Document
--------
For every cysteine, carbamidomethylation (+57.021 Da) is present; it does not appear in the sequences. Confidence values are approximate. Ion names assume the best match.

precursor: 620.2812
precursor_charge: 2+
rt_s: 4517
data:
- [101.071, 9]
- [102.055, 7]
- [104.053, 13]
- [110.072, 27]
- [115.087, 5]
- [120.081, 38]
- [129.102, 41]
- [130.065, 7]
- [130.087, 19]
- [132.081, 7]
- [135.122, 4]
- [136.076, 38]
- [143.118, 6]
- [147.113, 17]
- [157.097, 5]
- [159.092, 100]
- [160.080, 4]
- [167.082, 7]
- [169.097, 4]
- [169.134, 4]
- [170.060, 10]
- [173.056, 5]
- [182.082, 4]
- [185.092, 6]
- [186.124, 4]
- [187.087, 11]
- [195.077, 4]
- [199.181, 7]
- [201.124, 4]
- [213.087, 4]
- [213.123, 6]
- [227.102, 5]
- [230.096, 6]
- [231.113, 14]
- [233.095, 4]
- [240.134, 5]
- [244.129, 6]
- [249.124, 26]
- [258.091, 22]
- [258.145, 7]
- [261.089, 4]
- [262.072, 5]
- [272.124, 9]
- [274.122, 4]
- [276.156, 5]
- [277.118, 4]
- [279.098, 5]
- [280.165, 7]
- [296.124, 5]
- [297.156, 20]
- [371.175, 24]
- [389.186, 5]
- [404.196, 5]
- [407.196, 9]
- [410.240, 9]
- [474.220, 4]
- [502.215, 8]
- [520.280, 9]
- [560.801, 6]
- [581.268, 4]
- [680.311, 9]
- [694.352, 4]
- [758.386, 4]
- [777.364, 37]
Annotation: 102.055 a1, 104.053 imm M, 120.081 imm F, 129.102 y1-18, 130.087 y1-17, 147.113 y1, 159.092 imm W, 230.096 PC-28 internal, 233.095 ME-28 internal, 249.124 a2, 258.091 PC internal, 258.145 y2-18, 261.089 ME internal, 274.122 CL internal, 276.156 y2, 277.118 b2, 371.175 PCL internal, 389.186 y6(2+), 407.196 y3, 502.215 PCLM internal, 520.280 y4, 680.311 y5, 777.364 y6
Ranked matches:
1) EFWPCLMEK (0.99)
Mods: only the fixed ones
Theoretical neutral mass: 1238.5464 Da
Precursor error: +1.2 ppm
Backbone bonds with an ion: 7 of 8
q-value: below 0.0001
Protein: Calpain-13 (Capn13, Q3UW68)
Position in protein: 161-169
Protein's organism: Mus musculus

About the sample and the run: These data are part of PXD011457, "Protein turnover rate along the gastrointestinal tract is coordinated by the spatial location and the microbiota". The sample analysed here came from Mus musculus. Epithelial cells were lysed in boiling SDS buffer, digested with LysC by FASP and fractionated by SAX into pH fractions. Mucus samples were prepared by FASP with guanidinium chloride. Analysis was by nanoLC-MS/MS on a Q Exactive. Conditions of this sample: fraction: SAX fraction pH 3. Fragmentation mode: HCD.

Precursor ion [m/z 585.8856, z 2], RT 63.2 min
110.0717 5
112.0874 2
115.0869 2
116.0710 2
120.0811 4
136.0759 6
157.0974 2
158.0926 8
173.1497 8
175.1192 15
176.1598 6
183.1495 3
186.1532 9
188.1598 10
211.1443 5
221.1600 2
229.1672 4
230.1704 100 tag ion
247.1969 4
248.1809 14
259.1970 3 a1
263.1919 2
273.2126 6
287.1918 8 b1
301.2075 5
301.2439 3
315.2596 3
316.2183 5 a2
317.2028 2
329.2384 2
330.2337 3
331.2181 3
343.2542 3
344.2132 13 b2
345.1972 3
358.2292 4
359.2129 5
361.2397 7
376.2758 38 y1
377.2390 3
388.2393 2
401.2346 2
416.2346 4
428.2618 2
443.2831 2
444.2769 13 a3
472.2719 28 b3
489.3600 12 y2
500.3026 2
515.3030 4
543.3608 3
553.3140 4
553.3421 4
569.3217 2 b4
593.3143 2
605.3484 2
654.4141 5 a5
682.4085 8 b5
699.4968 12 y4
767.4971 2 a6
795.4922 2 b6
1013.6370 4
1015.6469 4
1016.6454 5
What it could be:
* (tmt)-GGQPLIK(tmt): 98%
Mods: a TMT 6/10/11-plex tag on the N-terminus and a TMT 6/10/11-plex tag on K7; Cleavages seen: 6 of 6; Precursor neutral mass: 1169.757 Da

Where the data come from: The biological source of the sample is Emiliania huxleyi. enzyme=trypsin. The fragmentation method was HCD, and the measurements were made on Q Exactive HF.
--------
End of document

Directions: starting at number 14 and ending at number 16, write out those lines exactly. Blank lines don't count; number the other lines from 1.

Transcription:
- [130.087, 19]
- [132.081, 7]
- [135.122, 4]